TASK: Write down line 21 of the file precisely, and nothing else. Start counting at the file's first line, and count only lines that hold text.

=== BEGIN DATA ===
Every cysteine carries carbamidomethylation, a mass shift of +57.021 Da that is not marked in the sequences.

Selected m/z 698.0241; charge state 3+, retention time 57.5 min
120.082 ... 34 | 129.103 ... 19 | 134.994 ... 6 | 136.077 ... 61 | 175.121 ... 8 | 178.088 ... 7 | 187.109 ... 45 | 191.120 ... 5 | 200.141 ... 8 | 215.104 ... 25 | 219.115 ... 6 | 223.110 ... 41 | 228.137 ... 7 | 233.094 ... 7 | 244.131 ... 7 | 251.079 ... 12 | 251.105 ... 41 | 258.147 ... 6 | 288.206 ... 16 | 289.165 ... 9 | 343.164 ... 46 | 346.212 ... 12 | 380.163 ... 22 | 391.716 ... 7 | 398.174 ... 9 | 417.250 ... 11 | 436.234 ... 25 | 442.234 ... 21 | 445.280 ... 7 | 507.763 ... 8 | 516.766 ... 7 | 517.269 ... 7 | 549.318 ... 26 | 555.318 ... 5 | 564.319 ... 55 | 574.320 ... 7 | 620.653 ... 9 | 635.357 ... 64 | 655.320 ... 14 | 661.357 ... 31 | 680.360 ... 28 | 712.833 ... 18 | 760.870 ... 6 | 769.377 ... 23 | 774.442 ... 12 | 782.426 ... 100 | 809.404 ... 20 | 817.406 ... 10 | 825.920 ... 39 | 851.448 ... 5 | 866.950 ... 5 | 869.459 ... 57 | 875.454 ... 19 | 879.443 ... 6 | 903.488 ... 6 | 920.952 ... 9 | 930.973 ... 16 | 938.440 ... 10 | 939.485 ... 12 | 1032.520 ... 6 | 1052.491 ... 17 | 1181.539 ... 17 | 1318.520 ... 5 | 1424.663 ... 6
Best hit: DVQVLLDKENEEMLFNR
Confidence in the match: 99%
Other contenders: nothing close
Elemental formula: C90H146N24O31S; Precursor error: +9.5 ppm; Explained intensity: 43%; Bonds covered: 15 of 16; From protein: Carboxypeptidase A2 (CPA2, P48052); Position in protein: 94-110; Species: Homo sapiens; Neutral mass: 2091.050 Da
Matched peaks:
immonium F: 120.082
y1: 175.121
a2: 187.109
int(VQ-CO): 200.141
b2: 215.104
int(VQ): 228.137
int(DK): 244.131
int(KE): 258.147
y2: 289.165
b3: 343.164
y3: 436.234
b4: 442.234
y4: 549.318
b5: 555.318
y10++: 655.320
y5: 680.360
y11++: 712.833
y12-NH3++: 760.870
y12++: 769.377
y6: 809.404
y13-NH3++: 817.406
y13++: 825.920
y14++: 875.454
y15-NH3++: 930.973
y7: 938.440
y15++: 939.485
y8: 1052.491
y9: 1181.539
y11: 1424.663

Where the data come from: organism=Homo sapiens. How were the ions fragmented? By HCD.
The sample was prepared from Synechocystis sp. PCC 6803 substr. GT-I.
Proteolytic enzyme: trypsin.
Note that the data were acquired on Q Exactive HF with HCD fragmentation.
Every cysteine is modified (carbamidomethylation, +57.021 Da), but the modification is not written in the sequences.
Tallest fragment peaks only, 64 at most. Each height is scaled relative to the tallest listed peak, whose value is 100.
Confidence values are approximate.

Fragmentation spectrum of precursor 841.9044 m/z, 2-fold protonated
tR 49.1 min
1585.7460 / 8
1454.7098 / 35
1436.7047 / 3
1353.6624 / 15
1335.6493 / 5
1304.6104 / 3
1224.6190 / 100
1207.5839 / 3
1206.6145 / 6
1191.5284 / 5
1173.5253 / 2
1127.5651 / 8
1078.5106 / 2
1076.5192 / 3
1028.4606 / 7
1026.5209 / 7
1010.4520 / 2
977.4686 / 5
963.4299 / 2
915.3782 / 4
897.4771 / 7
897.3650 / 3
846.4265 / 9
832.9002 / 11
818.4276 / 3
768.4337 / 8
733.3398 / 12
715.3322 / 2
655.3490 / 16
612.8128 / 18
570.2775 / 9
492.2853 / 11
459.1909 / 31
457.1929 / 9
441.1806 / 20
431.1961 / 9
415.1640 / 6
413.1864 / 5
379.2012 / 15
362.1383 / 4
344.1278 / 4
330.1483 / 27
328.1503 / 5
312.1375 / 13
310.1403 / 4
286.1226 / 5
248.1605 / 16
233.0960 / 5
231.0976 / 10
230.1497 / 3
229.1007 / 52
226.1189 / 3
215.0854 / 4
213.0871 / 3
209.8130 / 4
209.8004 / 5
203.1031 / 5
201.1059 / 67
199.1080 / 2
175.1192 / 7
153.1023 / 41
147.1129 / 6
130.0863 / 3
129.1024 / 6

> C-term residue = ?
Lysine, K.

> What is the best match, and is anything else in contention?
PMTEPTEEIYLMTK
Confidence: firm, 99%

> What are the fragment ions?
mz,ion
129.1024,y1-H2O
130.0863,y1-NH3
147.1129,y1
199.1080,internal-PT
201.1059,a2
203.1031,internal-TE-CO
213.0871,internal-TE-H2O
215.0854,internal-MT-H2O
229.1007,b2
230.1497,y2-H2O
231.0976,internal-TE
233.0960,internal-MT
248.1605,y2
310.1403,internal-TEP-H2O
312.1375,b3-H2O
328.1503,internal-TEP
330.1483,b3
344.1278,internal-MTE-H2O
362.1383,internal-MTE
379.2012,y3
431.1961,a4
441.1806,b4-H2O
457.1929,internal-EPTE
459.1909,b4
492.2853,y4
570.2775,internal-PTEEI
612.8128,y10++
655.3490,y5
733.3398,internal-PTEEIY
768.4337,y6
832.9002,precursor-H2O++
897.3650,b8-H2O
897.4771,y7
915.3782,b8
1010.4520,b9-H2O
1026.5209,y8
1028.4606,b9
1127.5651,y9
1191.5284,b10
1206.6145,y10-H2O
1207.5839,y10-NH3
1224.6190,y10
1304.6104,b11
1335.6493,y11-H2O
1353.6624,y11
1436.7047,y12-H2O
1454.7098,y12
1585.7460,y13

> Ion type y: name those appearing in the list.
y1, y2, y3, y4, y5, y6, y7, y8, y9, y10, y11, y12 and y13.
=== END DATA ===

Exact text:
y4: 549.318